Tags: Syria | obama | syria | generals | McCaffrey | keane

Top Generals: Obama's Delay Helps Syria's Assad

By David A. Patten   |   Monday, 02 Sep 2013 01:09 PM

Top former U.S. military leaders on Monday took strong exception to President Obama’s insistence that an American strike on Syria “will be effective tomorrow, or next week, or one month from now,” warning any delay gives strongman Bashar Assad time to use civilians as “human shields” to protect his key military assets.

Ret. Gen. Barry McCaffrey, who commanded the armored blitzkrieg that devastated Saddam Hussein’s tank columns in Operation Desert Storm, told Fox News he “totally supported” President Obama’s decision to seek congressional support for striking Syria, because the president “was so far out on a limb it was pathetic.”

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No international organization has endorsed the proposed attack, which is intended to send a signal to Assad that use of chemical weapons against his own people will not be tolerated.

Asked however if the delay would offer Assad advantages, McCaffrey replied: “Oh yeah, without question. The most important one of which is psychological, and to further weaken the potential for President Obama to put together a coalition -- never mind dispersing his military forces, moving helicopters and artillery units into populated areas.”

Syria is using the respite prior to the return of Congress from its summer recess on Sept. 9 to appeal the United Nations to intervene to block any cruise-missile barrage from the U.S. military.

Also Monday another top military leader, retired four-star Gen. Jack M. Keane, noted that previous presidents have on multiple occasions authorized military strikes without waiting for congressional authorization.

“Waiting this period of time,” said Keane. “I think it moves the advantage to our opponents.”

Keane, the key military architect of former President George W. Bush’s successful “surge” strategy in Iraq that President Obama opposed, told Fox: “Eventually we’ll get around to delivering a blow. I’m hoping with this amount of time, we’ll move more resources into the region and deliver actually a more significant blow than what we would have done had we executed it a couple of weeks ago.”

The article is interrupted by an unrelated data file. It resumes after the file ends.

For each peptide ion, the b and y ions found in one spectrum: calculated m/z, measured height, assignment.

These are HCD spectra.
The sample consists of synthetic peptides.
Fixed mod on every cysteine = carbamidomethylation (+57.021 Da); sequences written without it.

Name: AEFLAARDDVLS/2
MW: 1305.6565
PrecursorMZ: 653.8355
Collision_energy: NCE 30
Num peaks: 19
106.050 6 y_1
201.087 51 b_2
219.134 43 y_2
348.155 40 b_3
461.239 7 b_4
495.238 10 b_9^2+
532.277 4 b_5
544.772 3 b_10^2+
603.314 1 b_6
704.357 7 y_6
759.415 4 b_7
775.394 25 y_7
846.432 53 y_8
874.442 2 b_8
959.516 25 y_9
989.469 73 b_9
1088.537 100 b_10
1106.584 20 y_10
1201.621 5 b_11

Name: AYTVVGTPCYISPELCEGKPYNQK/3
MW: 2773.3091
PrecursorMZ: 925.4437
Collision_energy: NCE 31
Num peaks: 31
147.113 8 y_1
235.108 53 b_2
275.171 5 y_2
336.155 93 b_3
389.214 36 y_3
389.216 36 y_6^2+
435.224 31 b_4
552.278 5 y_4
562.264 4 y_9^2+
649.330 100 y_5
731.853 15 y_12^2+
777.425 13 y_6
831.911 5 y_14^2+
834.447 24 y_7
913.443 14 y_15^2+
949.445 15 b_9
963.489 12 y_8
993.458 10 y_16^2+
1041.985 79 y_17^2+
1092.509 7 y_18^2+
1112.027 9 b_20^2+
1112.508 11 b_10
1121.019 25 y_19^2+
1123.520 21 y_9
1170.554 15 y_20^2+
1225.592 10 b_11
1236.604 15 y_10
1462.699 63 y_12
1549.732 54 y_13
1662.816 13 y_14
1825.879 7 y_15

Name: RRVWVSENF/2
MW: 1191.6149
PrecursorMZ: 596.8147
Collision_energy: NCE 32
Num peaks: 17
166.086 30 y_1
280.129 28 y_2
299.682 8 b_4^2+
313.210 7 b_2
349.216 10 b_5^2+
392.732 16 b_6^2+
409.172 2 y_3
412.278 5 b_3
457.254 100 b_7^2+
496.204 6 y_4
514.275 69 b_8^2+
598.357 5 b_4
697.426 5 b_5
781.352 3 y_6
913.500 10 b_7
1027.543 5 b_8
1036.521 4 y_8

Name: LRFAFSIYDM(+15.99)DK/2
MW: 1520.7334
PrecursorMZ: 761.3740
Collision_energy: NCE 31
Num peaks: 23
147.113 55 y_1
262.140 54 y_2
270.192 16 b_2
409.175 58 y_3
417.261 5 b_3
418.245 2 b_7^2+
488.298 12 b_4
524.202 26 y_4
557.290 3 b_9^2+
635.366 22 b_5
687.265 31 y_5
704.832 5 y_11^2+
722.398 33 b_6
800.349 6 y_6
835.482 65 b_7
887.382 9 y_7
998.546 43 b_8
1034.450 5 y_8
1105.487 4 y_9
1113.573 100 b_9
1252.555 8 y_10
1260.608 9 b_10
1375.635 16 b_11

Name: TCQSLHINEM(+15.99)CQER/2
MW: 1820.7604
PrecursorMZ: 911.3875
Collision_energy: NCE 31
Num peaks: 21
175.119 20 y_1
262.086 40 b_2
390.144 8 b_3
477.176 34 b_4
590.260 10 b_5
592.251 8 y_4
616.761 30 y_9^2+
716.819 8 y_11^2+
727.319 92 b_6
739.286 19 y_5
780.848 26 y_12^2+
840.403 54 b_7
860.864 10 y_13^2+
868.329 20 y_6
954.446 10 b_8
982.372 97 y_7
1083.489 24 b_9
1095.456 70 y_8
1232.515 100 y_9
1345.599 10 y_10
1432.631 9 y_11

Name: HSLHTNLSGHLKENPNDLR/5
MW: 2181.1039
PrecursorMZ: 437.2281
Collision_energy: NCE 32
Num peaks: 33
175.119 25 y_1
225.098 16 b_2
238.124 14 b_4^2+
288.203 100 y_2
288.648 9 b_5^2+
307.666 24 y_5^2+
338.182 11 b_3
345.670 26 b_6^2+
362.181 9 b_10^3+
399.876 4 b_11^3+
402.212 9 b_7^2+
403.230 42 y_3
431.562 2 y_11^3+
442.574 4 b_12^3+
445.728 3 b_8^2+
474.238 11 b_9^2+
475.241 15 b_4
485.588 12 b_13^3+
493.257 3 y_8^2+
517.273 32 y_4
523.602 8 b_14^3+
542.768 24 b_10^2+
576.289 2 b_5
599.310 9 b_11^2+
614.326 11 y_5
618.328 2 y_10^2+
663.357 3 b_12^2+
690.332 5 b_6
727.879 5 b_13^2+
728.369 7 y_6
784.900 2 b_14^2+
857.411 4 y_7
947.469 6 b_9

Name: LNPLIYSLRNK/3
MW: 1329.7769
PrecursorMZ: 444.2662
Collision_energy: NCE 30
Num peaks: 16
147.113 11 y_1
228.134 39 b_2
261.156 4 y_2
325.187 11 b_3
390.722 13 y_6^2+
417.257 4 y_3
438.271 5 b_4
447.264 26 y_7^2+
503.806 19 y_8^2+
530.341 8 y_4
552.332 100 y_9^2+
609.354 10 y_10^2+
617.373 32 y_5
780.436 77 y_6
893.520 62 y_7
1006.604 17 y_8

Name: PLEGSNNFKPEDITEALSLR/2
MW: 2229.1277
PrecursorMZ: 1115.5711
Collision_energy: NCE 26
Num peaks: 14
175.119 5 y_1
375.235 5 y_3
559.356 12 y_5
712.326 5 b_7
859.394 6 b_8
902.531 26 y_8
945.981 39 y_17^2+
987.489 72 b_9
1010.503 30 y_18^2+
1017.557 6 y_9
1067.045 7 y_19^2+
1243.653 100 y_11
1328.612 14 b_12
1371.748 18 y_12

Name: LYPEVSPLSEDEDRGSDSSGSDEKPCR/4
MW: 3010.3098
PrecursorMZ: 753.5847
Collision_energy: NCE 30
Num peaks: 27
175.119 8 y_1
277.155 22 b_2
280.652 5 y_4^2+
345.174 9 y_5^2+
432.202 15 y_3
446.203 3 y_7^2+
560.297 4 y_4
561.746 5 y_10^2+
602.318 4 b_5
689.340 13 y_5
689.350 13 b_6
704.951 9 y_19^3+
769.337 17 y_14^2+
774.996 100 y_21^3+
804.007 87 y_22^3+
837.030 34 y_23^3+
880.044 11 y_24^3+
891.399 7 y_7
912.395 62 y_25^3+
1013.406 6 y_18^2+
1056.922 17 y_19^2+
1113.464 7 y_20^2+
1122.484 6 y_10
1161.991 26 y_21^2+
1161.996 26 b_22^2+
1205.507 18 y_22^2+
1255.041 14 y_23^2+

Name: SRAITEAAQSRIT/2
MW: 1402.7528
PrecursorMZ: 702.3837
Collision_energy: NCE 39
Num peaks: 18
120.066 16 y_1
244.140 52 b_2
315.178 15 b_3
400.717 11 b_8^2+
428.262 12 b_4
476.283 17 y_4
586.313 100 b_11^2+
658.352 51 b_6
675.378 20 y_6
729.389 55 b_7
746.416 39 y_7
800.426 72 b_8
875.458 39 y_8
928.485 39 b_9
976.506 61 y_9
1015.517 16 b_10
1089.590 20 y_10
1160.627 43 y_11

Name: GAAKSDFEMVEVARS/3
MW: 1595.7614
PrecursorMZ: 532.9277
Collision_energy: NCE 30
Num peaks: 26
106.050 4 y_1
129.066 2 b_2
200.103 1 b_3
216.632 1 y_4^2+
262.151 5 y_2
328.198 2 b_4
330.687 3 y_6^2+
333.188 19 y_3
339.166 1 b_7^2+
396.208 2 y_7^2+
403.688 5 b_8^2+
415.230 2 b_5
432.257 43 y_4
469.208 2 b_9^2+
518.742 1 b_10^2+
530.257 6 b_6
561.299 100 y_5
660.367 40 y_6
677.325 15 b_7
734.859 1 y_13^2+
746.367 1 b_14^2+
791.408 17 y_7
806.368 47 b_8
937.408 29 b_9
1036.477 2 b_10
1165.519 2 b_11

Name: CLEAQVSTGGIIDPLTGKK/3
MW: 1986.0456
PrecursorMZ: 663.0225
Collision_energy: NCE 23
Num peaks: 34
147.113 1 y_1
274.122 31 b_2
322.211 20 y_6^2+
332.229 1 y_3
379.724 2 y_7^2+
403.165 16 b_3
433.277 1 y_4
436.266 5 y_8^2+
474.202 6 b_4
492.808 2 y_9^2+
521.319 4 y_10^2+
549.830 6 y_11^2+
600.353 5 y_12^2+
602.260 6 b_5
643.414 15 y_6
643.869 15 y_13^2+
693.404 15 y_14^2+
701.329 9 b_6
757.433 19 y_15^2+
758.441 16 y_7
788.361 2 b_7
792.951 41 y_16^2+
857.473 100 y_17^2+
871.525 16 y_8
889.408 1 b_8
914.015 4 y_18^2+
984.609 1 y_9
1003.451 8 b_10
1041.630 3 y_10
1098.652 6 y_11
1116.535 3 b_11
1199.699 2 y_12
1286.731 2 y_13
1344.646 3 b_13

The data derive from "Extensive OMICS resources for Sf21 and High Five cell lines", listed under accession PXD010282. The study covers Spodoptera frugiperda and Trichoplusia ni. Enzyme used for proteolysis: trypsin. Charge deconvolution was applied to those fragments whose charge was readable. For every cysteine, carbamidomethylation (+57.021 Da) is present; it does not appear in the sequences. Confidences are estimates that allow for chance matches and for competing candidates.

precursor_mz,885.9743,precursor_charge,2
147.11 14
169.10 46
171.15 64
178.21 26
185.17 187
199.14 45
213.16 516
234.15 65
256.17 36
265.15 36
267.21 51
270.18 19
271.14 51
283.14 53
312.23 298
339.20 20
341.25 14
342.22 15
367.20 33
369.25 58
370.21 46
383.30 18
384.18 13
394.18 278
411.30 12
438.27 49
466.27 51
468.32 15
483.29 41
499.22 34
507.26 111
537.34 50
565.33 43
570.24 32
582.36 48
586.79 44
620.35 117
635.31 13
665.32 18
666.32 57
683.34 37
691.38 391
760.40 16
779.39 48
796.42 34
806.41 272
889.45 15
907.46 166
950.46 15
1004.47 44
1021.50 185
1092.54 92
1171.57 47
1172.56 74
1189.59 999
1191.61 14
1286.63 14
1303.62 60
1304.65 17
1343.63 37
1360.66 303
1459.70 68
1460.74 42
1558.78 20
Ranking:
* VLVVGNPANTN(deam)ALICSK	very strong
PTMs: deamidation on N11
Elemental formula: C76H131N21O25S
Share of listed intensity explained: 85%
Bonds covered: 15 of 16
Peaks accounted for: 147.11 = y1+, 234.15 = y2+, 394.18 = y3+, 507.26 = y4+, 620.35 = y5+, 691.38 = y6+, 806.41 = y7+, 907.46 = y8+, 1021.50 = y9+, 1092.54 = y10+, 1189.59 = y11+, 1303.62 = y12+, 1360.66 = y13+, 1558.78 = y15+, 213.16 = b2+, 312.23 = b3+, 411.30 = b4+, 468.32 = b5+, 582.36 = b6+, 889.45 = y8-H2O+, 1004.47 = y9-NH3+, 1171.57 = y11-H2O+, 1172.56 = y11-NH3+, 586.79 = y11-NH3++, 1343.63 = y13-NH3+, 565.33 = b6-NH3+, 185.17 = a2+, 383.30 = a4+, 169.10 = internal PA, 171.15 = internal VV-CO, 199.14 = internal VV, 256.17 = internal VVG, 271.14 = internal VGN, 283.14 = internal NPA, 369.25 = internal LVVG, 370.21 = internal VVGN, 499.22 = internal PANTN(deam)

Those concerns appeared to echo those of Gen. Martin Dempsey, the chairman of the Joint Chiefs of Staff, in a recent letter to Sen. Carl Levin, D-Mich., who serves as chairman of the Senate’s Committee on Armed Services.

Dempsey wrote in July that even a limited, stand-off strike could involve “hundreds of aircraft, ships, submarines … depending on duration, the costs would be in the billions.”

He added “There is a risk that the regime could withstand limited strikes by dispersing its assets. Retaliatory attacks are also possible, and there is a probability for collateral damage impacting civilians and foreigners inside the country.”

Pentagon officials have said anonymously that their ability to track Syrian weapons will enable them to execute the mission regardless of any delay. But Charles Wald, the retired Air Force general who designed the successful invasion of Afghanistan in 2001, predicted that Assad will use civilians as human shields to prevent destruction of his rocket launchers and artillery.

“It’s almost immoral to give the enemy more time to prepare,” Wald told USA Today.

McCaffrey, despite his support for the decision to seek congressional authorization, told Fox that a limited military strike “probably will not achieve our political purpose.”

In fact, McCaffrey warned that a half-hearted military attack might even leave Assad more emboldened.

Urgent: Should U.S. Strike Syria? Vote Here

“If you communicate clearly that we’re just signaling to you, that you’re not at risk, then military options are really ineffectual, and probably worsen the situation,” McCaffrey said.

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